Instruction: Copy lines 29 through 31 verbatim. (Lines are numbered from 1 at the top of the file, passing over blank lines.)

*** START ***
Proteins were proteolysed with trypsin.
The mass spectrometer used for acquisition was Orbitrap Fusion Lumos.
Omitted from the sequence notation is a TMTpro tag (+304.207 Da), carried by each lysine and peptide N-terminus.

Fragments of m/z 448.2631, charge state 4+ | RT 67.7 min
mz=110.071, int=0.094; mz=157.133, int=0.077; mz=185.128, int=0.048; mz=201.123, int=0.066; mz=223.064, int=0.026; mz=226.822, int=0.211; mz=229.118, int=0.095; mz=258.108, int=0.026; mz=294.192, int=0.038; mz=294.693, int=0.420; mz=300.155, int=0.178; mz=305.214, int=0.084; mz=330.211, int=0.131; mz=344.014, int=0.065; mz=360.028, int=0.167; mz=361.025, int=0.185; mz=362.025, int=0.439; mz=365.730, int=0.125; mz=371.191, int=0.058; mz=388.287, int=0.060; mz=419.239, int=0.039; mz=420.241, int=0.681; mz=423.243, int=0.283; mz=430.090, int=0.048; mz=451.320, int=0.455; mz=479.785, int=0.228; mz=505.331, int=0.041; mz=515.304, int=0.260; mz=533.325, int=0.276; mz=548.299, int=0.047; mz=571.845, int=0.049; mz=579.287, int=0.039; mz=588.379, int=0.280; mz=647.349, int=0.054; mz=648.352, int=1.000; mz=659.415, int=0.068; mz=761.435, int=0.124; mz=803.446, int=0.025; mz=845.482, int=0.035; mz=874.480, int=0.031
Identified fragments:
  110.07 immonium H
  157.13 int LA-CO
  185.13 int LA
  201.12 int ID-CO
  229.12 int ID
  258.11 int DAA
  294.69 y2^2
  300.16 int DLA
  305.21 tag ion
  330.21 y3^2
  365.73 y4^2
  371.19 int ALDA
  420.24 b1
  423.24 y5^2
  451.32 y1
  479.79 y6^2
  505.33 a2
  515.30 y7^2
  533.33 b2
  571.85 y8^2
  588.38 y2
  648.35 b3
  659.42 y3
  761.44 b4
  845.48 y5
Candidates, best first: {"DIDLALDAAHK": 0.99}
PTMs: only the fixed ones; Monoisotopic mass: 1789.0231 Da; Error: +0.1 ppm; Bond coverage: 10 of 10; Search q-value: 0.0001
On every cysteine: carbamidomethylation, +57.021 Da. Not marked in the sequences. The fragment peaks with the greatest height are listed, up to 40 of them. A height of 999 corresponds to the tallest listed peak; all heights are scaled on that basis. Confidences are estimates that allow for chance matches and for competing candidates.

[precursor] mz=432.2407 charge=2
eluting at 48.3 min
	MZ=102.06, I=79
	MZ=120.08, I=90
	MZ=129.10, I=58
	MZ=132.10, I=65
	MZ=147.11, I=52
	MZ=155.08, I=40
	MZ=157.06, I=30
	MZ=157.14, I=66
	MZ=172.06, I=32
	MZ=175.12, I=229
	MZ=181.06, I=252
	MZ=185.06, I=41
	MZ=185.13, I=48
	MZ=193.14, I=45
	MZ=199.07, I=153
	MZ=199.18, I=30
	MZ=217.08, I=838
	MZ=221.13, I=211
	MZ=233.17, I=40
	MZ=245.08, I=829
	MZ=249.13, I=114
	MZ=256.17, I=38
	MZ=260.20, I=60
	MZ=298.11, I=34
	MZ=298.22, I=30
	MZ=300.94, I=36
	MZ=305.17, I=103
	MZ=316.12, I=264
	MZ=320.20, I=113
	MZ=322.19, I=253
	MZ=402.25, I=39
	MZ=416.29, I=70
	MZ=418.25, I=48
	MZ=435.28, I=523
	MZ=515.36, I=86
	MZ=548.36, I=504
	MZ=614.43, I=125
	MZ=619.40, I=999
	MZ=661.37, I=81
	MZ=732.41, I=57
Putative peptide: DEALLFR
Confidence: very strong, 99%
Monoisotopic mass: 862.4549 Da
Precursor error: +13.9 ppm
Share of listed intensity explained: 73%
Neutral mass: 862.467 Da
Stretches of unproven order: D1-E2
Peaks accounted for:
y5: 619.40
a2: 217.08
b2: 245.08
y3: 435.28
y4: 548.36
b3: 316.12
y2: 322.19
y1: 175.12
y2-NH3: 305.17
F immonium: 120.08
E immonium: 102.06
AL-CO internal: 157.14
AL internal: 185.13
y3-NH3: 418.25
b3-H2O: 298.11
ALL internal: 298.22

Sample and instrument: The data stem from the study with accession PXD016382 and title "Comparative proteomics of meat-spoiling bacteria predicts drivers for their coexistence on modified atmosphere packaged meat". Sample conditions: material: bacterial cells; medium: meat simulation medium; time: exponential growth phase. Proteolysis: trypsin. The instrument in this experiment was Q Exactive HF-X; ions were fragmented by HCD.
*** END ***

  659.42 y3
  761.44 b4
  845.48 y5